OPINION: It might work out to our advantage if Tony Abbott takes the position seriously.

Tony Abbott's appointment of himself as the Minister for Women may actually work out to be better for him and us than it first appears.

It is highly likely that Abbott decided to embrace the role as a media strategy. He knew he was going to cop flak for the lack of women in cabinet, and he would not have wanted to make matters worse by scrapping or demoting the role. To make matters worse, with Julie Bishop fully occupied with Foreign Affairs, his only other choice would have been to handball the role to one of the blokes. He tried to make a virtue of necessity by embracing the role himself.

Nonetheless, it might just work out to his advantage and ours if he takes the role on seriously and it isn't just window dressing. In the Hawke-Keating government, and in the early years of the Howard government, the Office for the Status of Women was located in the Prime Minister's department and had an important role in the cabinet decision-making process.

Its role was to review all submissions going to cabinet, and to draw attention to the impacts of policy decisions on women. Often issues with superannuation, tax, welfare payments, the organisation of aged care and childcare have a different impact on women to men, and the office's role was to ensure that a decision-making process dominated by men did give some thought to women's perspective.

If Abbott adopts that process again, it might just save his heavily male-dominated government from inadvertently running roughshod over the interests of 51 per cent of the population. It might work as a safeguard for him and for the wider community.

It is also a sign of progress, that the role of women is now so politically heated that Abbott doesn't consider it an issue he can ignore. When the Howard government came to power, the Office for the Status of Women was slowly eroded and eventually completely sidelined. It also systematically defunded community organisations advocating women's issues. And perhaps most importantly, it disbanded the units that collected statistics on women's advancement or lack of it.

The Coalition's current ''hide the boats'' strategy isn't new; it has form in knowing how to silence issues from the public agenda.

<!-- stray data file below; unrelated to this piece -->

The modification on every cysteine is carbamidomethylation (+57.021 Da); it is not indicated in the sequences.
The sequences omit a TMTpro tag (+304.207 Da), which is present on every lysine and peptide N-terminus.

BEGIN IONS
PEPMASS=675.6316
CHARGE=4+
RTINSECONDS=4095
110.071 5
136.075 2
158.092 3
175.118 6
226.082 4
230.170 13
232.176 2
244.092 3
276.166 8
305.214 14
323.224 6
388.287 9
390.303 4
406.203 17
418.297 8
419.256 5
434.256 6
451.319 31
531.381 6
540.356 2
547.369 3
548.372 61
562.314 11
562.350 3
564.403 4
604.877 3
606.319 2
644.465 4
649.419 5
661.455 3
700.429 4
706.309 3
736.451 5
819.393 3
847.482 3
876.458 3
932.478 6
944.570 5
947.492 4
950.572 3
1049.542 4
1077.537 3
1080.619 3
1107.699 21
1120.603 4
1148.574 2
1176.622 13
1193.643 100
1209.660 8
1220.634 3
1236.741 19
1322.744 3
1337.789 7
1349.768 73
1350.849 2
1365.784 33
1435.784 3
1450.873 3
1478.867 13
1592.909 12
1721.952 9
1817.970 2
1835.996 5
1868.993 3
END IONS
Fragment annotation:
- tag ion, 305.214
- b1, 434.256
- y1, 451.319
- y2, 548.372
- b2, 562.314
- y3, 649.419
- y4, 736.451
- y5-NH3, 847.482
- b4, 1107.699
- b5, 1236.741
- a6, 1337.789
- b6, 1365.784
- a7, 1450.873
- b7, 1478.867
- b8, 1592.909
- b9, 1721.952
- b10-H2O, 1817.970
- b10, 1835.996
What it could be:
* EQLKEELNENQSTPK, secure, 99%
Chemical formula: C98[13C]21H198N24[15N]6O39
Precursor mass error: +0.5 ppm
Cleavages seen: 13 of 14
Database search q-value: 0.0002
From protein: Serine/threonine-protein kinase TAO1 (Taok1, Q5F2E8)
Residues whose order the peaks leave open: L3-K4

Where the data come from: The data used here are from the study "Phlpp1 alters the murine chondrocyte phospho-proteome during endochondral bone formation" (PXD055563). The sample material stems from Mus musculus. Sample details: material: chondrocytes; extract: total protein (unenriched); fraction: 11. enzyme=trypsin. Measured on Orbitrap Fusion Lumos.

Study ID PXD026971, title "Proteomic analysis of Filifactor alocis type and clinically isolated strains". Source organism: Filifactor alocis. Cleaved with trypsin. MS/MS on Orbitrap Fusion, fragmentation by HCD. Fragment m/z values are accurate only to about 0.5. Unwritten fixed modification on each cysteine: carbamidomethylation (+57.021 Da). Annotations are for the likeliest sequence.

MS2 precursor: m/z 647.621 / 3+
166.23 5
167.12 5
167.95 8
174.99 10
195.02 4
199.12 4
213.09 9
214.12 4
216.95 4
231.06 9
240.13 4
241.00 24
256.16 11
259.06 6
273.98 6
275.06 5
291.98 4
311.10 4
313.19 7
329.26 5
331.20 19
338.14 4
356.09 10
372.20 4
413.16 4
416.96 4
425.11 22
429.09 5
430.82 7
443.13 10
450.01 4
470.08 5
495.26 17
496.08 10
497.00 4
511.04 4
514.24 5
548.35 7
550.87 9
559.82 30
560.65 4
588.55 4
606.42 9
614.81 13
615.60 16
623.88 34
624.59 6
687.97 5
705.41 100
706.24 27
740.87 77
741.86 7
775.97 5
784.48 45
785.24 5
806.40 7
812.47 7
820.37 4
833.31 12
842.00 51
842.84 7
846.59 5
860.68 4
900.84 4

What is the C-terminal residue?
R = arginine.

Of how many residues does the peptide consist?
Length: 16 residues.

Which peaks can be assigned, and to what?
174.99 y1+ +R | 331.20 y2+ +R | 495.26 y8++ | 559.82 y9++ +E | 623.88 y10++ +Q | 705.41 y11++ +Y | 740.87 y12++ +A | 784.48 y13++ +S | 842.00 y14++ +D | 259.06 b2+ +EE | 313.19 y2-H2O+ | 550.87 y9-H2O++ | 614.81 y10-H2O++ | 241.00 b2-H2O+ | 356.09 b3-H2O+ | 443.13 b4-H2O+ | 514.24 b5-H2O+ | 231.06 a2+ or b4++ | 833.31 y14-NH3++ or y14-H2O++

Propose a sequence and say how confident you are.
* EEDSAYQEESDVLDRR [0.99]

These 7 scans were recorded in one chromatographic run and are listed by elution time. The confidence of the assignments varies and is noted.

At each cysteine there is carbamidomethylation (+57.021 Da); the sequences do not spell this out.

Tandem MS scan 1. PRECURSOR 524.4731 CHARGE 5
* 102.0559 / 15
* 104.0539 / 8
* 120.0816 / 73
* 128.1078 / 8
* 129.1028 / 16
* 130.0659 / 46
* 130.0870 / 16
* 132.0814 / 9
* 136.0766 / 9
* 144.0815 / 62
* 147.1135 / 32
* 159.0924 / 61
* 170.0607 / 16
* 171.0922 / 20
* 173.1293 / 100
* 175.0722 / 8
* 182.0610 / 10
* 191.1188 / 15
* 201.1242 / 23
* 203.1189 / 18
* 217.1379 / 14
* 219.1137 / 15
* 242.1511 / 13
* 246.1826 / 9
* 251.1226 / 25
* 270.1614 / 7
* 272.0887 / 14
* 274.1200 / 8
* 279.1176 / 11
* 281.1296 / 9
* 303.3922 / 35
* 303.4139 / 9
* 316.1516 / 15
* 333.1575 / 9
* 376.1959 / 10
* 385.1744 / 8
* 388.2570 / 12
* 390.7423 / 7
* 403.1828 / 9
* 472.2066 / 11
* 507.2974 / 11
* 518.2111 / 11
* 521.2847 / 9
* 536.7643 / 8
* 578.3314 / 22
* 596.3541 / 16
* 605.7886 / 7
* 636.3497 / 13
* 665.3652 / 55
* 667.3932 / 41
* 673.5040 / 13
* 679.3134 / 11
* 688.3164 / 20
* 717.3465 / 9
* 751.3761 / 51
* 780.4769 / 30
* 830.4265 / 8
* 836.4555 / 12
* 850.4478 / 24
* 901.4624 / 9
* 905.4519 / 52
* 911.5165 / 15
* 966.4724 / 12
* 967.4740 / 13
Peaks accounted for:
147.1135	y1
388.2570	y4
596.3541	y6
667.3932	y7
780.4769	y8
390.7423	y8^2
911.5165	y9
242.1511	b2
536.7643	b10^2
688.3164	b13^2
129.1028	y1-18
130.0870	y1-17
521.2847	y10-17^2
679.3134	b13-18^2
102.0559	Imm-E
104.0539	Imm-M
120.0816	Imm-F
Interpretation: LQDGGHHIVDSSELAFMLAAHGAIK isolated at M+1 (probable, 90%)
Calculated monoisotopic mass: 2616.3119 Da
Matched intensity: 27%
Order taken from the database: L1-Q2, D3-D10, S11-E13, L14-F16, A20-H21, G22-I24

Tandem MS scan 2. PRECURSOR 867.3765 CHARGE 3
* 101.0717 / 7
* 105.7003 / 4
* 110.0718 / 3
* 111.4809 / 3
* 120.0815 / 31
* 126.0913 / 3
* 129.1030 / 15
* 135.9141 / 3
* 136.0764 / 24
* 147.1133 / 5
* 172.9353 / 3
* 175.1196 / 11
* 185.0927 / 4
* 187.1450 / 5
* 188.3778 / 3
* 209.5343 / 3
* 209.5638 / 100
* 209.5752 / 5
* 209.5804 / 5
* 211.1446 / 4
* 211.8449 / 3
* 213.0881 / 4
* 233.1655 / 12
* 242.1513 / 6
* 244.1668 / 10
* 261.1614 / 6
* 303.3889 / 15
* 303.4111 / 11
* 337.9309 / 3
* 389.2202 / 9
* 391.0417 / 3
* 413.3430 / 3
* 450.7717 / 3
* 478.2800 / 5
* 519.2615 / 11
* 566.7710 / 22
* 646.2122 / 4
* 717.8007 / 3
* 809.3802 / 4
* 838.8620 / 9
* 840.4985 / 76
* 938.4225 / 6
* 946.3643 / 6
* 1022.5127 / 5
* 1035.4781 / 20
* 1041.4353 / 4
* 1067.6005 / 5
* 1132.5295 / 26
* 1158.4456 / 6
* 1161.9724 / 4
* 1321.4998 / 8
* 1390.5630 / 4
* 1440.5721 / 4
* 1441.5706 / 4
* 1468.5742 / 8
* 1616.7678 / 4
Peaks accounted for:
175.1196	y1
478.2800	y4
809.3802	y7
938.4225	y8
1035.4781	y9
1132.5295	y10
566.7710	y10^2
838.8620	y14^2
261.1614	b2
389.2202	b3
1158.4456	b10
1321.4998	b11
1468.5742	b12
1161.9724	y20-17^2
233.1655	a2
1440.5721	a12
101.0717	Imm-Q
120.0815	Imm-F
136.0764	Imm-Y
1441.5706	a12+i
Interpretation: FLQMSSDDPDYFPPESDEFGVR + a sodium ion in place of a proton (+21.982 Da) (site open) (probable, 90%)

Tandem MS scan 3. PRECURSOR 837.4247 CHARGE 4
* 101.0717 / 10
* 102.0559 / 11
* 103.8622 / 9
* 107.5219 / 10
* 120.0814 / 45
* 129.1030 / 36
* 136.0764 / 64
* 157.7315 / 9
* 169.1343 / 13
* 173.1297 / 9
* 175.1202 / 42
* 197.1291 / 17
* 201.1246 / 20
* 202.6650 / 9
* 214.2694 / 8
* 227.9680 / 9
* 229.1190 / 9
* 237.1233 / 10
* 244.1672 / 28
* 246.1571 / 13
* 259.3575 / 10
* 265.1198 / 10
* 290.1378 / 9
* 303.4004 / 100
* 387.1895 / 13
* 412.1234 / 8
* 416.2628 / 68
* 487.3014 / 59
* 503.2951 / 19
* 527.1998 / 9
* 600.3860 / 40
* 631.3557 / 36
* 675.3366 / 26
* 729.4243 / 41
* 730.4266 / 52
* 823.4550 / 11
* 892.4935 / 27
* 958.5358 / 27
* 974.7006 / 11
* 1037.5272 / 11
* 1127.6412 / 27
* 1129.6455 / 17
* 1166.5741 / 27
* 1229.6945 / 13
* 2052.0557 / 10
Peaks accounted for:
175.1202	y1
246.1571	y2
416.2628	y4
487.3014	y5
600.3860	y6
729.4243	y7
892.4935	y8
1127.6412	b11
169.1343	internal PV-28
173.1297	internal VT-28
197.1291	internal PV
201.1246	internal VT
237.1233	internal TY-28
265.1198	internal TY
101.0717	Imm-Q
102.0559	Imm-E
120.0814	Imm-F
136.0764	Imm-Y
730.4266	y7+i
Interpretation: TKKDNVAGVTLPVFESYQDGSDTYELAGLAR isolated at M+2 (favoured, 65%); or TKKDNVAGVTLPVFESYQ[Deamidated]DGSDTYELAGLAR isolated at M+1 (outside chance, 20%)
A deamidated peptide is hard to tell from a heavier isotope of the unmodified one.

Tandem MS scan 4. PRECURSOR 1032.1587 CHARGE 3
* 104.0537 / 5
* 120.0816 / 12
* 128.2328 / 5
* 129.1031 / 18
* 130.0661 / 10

However, Tony Abbott is not John Howard and there is a difference between ''not getting it'' and malice. Abbott claims he has come a long way on these issues, and that may be true; the proof will be in his actions.

It is pretty clear that Abbott still ''doesn't get it''. His response to his sexist gaffes in the election campaign - that he ''didn't realise [he] had said anything that could be remarked upon'' - was telling. The gap between his obliviousness and the reactions of the young women around him (including his daughters) highlights that he doesn't understand the invisible social dynamics at work.

It is less clear whether Abbott still sees himself as the warrior for the traditional gender hierarchy that he has been in the past. He has had good reason to conceal the depths of his conservatism as he has tried to broaden his appeal in the lead-up to the election. He also has a track record of pursuing unpalatable right-wing policies on the quiet. When he was health minister his policy of only funding anti-choice pregnancy counselling services was in place for years before it was uncovered.

Nonetheless, he also appears capable of reflection and evolution. Despite his ongoing support for the party line on gay marriage, there have been some indications that his personal experience of his sister coming out as a lesbian has shifted his privately held view.

It is possible that Abbott's intentions have changed, and that in his words he has ''grown'' on gender issues as well. Having daughters come of age does change some men. Understanding their daughters' intelligence and ambition, and investing in their aspirations, can create a different insight into the female perspective. Watching talented daughters being shut out by the boys' club does agitate some fathers on issues they never thought about before.

If Abbott is being genuine in suggesting that has been the case for him, his role as Minister for Women presents an enormous opportunity. The best way to overcome ''not getting it'' is to be immersed in the issues. When it comes to understanding forms of social power you have never been subject to, you do need people to explain it to you.

Social power is notorious for being invisible to those who benefit from it, at the same time as it is broadcast at full volume to the people who are victims of it.

Whether or not Abbott ever really understands that will depend, ultimately, on whether or not he is curious about the gap between his and his daughters' understanding of the ''sex appeal'' gaffe.

Dr Lindy Edwards is a Senior Lecturer in the International and Political Studies Program at UNSW Canberra. 

This opinion piece was first published in The Sydney Morning Herald.